Waiting for an app to download and install can be frustrating, especially when it’s a large gaming app full of high-resolution graphics. However, for Android 12, Google is set to remove that frustration with a new feature allowing games to be played within seconds rather than minutes.
It’s called “Play as you download,” and it uses an intelligent background download system to allow a game to be playable before it has finished downloading. The example Google gives is a 400MB game being playable in just 10 seconds “instead of several minutes.” As you play, the download continues and finishes without interrupting your play session.
You can see the Play as you download feature in action just after the 18-minute mark in the video below:
As Ars Technica reports, this feature will be exclusive to Android 12 because it relies on a new Incremental FS file system being introduced with the new OS version. Google describes Incremental FS as a “special-purpose Linux virtual file system that allows execution of a program while its binary and resource files are still being lazily downloaded over the network, USB etc. It is focused on incremental delivery for a small number (under 100) of big files (more than 10 megabytes).”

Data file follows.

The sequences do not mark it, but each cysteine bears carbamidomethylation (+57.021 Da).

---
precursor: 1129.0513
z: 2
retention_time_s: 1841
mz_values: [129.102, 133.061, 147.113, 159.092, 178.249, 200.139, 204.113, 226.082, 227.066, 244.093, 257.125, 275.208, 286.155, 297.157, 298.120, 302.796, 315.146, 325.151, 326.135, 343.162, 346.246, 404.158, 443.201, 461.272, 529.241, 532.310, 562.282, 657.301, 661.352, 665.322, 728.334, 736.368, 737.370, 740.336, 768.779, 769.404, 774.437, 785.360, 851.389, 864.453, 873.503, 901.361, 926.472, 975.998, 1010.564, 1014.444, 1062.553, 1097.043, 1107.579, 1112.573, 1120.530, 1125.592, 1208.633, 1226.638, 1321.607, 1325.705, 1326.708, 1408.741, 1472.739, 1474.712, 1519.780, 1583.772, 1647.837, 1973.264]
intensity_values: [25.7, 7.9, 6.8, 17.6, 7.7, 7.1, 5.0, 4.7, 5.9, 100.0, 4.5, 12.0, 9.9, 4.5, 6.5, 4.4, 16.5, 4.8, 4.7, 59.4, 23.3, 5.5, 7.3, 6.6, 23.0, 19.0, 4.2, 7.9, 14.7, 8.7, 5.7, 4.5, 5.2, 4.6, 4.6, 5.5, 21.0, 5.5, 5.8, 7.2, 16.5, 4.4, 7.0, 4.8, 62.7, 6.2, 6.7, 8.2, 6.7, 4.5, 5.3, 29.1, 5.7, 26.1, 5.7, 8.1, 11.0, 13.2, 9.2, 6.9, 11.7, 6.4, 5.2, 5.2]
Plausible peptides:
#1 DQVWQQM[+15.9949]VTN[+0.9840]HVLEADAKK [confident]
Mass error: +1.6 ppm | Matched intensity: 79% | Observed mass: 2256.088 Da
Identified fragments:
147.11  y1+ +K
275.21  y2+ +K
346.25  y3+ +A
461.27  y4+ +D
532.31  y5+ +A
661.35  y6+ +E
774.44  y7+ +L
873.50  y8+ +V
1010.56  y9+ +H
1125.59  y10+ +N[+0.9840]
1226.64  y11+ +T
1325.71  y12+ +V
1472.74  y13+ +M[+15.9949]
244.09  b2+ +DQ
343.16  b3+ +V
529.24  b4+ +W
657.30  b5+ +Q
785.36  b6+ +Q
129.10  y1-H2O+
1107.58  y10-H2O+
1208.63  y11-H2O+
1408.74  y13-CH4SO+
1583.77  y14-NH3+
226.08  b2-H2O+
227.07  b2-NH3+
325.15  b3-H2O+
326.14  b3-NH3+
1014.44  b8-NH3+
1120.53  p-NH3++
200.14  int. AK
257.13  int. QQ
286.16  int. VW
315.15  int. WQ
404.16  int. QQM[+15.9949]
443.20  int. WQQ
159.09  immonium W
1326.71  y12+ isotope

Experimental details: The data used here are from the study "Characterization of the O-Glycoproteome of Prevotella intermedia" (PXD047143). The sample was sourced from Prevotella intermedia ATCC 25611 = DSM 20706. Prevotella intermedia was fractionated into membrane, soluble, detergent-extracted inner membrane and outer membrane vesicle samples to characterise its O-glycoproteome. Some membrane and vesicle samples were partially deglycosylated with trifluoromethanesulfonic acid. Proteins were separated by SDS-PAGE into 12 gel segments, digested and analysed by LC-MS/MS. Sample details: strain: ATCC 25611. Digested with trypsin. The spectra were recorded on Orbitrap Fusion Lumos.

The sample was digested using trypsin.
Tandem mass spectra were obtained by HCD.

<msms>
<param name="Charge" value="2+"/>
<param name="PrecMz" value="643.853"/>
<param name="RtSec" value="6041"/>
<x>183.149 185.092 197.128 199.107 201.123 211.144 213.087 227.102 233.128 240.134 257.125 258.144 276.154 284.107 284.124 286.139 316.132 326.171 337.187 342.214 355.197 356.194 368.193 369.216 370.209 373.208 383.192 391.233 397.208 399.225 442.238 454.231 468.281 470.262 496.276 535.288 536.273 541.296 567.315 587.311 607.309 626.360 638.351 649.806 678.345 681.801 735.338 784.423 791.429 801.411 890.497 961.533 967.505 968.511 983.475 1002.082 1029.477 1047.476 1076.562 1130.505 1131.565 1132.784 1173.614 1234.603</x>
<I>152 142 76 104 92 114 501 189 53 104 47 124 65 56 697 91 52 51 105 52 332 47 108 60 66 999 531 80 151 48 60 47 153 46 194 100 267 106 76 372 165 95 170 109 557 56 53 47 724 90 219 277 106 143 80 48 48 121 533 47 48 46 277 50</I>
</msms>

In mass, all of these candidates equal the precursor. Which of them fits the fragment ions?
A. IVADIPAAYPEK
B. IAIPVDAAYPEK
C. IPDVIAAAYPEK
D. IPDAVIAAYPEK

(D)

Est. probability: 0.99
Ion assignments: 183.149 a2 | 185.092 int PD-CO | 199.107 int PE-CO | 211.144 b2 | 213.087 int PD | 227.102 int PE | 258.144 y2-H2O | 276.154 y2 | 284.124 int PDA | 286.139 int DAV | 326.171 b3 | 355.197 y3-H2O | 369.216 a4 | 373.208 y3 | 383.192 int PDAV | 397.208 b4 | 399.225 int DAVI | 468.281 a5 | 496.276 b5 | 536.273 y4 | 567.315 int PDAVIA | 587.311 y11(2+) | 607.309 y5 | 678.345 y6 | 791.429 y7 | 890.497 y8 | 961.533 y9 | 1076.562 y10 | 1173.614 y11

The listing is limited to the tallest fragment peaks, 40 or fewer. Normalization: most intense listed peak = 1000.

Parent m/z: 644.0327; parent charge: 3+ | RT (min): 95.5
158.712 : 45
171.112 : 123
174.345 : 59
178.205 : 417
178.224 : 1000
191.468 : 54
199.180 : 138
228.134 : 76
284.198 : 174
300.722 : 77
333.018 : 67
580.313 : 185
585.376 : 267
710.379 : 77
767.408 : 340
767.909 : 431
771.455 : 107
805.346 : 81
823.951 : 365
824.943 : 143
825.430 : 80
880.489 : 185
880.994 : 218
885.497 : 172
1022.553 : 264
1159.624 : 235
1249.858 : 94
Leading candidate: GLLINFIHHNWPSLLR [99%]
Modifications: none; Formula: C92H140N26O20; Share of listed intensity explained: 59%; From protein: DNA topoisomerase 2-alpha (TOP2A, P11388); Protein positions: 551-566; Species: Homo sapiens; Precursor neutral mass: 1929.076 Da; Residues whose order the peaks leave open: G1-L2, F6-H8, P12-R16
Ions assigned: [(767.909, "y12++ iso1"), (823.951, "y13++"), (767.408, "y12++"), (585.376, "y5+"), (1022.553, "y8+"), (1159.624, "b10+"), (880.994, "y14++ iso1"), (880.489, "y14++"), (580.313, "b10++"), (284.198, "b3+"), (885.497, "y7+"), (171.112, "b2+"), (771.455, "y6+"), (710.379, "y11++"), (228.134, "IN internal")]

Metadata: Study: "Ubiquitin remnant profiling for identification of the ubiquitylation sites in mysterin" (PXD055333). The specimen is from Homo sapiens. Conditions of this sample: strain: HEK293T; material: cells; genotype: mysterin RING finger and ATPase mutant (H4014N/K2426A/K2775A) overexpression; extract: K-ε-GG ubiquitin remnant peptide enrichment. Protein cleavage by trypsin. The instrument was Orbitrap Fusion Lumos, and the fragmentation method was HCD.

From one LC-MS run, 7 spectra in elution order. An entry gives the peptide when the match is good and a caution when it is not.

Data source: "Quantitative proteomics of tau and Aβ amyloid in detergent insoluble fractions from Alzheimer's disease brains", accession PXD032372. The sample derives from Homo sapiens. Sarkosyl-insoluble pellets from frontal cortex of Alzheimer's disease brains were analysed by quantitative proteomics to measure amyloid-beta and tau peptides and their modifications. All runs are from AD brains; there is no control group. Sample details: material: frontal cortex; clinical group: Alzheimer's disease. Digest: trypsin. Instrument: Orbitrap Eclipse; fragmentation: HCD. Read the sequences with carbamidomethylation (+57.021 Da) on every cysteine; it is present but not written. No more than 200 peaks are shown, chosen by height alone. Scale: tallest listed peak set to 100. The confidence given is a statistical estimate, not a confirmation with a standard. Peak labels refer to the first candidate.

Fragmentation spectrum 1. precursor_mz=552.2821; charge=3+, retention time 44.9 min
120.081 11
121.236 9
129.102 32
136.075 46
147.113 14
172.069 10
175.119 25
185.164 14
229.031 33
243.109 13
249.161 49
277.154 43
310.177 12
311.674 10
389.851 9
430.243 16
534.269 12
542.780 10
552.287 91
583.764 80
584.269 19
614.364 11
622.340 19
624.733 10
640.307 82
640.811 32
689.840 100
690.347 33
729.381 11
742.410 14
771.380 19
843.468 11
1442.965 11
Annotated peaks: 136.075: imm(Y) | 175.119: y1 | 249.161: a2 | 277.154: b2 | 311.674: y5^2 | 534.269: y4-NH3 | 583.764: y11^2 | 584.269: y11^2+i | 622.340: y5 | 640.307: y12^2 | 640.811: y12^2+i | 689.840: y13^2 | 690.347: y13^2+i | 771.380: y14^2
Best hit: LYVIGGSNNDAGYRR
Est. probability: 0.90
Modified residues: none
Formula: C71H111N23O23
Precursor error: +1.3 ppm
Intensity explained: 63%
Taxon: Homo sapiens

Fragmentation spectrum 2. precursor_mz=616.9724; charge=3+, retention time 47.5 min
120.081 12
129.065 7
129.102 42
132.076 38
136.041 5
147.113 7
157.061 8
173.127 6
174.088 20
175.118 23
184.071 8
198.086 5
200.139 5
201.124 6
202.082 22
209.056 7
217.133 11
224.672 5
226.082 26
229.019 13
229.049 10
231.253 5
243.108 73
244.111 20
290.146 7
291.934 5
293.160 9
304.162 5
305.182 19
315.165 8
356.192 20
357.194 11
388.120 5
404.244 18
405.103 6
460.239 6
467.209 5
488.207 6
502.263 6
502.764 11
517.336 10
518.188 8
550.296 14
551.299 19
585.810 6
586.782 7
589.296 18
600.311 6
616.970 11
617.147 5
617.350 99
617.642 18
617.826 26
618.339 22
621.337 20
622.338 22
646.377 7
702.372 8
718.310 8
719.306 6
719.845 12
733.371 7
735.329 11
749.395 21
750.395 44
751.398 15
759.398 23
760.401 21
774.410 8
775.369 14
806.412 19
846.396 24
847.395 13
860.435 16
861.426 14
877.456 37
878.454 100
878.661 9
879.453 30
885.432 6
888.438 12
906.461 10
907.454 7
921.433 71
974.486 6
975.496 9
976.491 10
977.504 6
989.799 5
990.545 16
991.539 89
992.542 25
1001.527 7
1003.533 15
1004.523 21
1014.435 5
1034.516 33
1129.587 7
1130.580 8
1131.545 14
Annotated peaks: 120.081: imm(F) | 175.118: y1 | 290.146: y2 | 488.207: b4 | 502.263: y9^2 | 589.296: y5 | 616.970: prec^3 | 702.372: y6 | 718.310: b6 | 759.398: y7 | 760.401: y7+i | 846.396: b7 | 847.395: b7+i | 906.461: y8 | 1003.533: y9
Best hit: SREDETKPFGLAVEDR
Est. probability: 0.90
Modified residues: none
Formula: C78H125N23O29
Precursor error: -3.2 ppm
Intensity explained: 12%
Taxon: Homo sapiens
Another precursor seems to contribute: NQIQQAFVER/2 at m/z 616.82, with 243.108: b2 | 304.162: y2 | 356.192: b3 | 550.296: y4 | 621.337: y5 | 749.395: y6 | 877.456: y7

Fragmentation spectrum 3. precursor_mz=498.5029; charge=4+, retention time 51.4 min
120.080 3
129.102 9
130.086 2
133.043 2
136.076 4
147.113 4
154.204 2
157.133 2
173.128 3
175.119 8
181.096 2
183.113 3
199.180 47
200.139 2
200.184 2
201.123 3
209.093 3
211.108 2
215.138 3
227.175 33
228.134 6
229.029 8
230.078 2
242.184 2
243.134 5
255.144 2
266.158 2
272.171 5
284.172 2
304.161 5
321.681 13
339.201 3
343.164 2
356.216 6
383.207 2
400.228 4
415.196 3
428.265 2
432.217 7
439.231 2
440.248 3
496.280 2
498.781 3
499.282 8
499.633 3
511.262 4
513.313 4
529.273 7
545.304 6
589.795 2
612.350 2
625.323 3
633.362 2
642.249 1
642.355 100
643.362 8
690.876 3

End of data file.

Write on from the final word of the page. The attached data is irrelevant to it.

An existing feature for quicker access to apps is available on Android called Instant Play, but it requires developers to split their apps in a specific way and is limited because the app needs to be broken up into 10MB chunks. Play as you download is better because it not only handles larger chunks of data, it happens automatically and without developers needing to do any extra work. The one change developers do need to make was going to happen anyway: switching from the old Android package (APK) app file format to Google’s new Android App Bundle (AAB) format.
For consumers, the main takeaway from this is that games will be playable much more quickly on any device running Android 12. Initially that may only include newly released titles, but eventually it will mean all of them.